By Jake Breslauer cross-posted from Satirical Nonsense
I’ve spent a good deal of my life placing blame on things other than myself for my shortcomings. When I was an emo teenager, I blamed my parents for my over-privileged childhood that was somehow causing me misery, and found solace in Hot Topic pants and the musical genius of “The Used”. In college I blamed my professors giving me a bad grade on not letting me explore my expression as a young artist by getting drunk every night, going to class stoned, and taking power naps in between lectures. Now as a healthy adult living a moderately comfortable lifestyle, I find ways to blame inanimate objects for their shoddiness, instead of blaming myself for being a cheap, lazy bastard. My bath mat is always wet, but it’s because the bath mat is broken, not because I only bought half of a shower curtain and water sprays everywhere when I bathe.
Like it or not, we’re a society of blamers and complainers. There’s corruption in Wall Street so we blame them for draining our country dry. Yet we still buy stocks and support the interests they control. There’s a mass shooting so we blame video games and movies for desensitizing our children. Yet we still buy them the video games, fail to explain the difference between reality and fiction because it’s easier to have a screen do the parenting, and do nothing to stop the proliferation of guns. And of course, we blame Mexican cartels for bringing drugs into this country, but do very little to further drug education and treatment. We place drug addicts behind bars instead of in rehab facilities, then release them onto the streets with no prospects or skills, then act surprised when they end up right back where they started.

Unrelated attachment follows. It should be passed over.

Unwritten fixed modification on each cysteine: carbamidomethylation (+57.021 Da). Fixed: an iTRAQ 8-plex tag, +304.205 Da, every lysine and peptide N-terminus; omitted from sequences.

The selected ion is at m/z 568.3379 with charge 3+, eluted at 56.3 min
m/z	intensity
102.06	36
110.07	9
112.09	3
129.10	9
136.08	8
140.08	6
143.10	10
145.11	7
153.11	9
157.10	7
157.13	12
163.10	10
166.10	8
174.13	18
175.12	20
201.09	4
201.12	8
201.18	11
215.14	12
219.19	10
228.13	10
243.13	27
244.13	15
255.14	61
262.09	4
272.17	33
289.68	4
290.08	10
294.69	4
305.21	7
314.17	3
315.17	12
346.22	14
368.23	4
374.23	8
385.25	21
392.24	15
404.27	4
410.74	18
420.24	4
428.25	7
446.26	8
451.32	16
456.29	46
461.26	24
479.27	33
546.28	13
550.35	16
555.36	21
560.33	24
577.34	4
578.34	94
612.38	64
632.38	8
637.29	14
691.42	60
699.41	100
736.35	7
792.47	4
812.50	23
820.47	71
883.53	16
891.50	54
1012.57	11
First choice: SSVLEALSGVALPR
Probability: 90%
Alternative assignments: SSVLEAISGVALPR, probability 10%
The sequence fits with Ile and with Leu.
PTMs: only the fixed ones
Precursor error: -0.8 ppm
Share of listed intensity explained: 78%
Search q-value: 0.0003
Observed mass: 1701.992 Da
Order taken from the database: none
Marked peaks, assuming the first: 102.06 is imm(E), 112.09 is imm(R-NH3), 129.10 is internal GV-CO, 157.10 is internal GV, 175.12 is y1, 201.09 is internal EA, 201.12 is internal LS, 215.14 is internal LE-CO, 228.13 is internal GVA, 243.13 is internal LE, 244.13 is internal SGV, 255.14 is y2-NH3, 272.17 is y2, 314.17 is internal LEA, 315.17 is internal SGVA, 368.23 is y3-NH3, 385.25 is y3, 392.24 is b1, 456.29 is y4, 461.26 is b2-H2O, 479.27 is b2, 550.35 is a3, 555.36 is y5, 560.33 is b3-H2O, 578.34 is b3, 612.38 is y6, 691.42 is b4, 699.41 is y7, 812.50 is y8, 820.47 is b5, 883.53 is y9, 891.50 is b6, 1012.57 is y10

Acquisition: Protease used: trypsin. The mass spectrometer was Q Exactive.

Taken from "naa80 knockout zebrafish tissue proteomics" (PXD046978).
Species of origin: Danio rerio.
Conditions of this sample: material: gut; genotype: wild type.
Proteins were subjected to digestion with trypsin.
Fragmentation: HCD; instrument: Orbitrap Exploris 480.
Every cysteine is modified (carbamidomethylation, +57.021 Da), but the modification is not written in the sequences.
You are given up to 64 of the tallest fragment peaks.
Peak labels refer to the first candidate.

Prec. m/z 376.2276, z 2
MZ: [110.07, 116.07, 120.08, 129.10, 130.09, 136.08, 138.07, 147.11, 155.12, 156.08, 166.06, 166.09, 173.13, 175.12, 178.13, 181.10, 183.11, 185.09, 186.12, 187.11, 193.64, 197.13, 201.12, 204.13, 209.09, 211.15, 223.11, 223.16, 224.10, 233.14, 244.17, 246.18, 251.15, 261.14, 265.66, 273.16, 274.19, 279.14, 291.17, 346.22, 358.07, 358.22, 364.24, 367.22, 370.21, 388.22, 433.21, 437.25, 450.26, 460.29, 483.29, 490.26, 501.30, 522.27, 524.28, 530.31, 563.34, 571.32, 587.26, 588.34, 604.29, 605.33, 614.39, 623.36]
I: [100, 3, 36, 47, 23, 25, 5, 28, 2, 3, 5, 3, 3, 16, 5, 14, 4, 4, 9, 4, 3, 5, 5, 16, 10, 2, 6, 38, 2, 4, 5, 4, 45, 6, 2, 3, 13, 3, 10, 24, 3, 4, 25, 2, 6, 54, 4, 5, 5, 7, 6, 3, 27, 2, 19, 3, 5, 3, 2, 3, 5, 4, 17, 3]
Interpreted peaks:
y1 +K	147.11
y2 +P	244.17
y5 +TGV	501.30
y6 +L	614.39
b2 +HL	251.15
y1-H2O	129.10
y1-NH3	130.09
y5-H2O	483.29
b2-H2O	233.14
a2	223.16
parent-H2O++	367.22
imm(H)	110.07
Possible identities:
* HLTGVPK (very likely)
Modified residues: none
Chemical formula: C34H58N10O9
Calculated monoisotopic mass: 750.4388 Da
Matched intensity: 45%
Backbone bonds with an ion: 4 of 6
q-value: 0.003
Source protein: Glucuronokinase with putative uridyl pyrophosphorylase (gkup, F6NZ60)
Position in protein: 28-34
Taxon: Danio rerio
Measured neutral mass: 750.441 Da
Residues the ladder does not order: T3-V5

As millennials who can decide the future of this country, it is our duty to discuss these topics, stay informed, and be the change that we want to see. That means that sometimes you have to throw your opinion into the ether, and while it may be ridiculed, at least it will start a conversation. This is exactly what Sean Penn did. Most people by now have heard of or read Sean Penn’s article where he interviewed notorious drug lord El Chapo. For those of you who haven’t, here’s a quick recap:
Sean Penn, accompanied by Spanish actress Kate del Castillo (whom El Chapo was infatuated with) tracked down the cartel leader in his hideout and made plans to conduct an interview with him. After a few weeks they got their interview via video and El Chapo answered the questions that Sean Penn had sent him. The questions centered on El Chapo’s childhood and his view on the “War on Drugs”. It rarely addressed his brutal methods or how he’s one of the biggest supplier of drugs to America. The article was released a day after El Chapo was re-captured by the Mexican government who were quoted saying that Sean Penn’s pursuit of the fugitive was critical in his arrest. Penn has received a lot of criticism saying that his article seemed to empathize with the enemy. He has since said that the article failed, and that the public took the wrong message from it.